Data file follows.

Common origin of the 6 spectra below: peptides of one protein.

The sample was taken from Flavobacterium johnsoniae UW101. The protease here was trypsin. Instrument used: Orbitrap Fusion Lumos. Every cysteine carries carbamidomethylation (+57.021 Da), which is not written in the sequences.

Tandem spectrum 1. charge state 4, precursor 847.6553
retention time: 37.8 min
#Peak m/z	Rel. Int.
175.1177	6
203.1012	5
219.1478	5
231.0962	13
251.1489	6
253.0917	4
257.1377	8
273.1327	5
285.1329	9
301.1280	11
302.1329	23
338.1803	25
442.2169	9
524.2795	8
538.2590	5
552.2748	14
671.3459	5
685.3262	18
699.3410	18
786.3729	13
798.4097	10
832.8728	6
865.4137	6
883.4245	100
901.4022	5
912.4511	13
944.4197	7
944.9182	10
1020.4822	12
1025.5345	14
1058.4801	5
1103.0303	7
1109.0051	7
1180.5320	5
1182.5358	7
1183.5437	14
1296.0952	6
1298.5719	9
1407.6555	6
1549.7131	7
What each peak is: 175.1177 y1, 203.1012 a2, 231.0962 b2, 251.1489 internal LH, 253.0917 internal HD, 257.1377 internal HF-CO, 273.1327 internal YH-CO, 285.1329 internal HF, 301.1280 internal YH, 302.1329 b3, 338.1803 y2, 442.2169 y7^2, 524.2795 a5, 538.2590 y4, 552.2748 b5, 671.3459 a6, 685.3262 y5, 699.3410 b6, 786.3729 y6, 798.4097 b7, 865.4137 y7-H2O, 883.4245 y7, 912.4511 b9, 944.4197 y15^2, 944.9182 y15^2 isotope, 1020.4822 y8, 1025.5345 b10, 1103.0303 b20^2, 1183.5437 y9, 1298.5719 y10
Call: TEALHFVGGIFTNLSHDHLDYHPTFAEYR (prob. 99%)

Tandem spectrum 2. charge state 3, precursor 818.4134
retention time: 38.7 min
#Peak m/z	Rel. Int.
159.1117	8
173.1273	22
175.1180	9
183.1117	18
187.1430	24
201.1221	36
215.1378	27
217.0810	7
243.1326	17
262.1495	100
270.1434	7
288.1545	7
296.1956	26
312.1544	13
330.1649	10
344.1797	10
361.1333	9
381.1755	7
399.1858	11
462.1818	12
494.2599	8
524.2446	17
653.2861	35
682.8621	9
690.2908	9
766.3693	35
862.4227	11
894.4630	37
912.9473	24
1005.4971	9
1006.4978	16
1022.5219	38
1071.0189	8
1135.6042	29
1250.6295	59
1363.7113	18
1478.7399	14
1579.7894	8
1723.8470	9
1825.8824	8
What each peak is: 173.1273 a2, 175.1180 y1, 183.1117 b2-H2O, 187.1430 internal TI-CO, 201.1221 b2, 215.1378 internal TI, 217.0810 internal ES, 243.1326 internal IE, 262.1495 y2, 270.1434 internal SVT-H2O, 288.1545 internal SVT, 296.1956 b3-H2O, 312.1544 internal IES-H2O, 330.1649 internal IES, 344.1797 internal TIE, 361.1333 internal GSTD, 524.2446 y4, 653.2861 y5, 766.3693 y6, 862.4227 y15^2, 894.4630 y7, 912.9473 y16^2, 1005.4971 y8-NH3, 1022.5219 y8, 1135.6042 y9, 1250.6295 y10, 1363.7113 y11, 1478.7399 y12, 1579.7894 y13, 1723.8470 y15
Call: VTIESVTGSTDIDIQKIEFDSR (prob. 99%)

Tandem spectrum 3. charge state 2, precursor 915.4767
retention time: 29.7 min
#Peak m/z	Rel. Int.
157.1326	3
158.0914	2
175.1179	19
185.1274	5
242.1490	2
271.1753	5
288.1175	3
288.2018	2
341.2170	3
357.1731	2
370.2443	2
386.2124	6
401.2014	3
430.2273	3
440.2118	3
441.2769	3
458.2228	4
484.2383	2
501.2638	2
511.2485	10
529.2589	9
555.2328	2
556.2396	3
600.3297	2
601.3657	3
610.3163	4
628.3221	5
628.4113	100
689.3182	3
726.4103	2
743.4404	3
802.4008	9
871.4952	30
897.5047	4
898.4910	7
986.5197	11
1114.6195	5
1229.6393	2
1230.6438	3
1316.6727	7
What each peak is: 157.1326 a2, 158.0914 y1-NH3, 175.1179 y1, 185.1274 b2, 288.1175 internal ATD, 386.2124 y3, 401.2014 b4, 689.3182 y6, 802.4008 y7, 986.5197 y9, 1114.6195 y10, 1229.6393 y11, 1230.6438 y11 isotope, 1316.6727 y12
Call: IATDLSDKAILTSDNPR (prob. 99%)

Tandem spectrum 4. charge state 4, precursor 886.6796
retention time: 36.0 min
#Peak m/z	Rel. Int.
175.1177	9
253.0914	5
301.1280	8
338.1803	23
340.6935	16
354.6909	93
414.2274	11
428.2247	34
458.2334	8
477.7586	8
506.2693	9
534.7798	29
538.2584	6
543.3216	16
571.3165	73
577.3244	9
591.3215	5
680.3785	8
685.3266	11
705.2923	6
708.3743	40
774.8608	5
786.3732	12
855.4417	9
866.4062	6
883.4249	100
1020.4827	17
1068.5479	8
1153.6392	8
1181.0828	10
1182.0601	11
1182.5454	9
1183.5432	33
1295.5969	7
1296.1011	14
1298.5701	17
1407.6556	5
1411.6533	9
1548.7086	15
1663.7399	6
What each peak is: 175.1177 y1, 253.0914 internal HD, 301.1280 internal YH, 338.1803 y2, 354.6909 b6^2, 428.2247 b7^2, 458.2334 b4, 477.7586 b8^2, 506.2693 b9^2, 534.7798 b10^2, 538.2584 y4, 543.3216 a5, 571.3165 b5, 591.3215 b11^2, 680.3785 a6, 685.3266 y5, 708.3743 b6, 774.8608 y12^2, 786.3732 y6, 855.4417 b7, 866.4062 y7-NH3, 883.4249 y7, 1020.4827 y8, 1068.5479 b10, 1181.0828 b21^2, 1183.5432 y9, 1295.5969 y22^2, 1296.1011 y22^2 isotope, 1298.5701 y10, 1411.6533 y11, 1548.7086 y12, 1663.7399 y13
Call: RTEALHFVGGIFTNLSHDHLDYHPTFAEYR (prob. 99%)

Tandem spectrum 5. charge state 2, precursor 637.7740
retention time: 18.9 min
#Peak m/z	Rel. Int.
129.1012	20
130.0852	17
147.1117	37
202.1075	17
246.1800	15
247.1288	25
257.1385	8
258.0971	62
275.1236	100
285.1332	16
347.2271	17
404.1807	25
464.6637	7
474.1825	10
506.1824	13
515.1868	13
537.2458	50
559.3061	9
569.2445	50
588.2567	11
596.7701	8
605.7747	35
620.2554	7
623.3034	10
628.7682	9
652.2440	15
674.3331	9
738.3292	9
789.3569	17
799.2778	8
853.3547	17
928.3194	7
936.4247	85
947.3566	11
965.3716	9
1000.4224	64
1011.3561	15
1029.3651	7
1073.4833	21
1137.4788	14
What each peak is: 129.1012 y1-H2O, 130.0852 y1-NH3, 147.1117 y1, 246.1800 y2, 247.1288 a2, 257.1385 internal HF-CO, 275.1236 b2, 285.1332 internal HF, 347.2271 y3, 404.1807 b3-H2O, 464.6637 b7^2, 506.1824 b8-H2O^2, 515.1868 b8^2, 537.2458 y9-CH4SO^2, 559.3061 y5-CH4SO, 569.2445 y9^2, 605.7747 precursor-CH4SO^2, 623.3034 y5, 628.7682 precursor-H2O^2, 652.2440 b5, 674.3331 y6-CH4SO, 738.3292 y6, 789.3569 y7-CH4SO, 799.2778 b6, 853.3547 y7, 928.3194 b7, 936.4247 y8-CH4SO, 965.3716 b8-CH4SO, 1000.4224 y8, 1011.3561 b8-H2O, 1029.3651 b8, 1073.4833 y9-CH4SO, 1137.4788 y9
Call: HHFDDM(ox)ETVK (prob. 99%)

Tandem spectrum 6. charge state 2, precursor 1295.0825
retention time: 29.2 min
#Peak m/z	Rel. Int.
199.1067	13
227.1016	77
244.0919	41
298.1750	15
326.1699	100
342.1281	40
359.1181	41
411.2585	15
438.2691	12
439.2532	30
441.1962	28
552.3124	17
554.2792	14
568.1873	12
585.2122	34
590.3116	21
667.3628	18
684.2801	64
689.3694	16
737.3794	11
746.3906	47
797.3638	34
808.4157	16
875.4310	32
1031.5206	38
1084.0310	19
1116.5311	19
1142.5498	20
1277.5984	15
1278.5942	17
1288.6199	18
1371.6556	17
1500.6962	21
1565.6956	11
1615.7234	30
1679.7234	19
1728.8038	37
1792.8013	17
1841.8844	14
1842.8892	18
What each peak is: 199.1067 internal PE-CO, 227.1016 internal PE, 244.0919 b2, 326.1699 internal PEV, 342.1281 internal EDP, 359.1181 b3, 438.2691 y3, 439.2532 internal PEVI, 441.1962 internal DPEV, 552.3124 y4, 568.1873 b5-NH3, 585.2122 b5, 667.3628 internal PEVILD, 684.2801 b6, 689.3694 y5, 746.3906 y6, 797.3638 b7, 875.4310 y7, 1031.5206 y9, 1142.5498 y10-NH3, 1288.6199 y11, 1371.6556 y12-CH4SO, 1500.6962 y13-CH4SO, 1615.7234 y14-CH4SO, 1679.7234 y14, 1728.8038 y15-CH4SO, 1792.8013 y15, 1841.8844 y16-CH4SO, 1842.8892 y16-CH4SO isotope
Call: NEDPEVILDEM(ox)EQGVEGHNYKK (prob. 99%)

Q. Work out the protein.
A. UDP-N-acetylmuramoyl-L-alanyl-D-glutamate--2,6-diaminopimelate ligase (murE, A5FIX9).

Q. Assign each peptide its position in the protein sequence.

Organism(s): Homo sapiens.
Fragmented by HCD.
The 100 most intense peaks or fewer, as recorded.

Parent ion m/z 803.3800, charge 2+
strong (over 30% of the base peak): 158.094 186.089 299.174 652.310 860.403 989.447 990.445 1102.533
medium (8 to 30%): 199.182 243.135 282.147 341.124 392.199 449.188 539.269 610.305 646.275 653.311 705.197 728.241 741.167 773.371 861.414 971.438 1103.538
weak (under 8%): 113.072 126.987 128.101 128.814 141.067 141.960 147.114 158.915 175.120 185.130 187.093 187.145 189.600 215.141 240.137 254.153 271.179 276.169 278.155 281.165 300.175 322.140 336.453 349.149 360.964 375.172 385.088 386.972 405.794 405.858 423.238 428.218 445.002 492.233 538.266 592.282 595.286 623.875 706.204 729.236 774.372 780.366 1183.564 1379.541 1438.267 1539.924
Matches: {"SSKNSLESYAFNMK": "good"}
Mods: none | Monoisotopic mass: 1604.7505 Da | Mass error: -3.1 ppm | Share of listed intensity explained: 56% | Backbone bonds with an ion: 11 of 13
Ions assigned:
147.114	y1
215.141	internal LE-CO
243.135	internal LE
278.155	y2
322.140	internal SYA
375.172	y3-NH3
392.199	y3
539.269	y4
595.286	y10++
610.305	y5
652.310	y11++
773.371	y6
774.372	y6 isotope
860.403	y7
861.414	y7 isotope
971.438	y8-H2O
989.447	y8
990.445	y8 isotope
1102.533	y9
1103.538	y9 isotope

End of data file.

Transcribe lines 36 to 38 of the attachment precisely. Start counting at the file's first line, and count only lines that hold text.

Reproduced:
1058.4801	5
1103.0303	7
1109.0051	7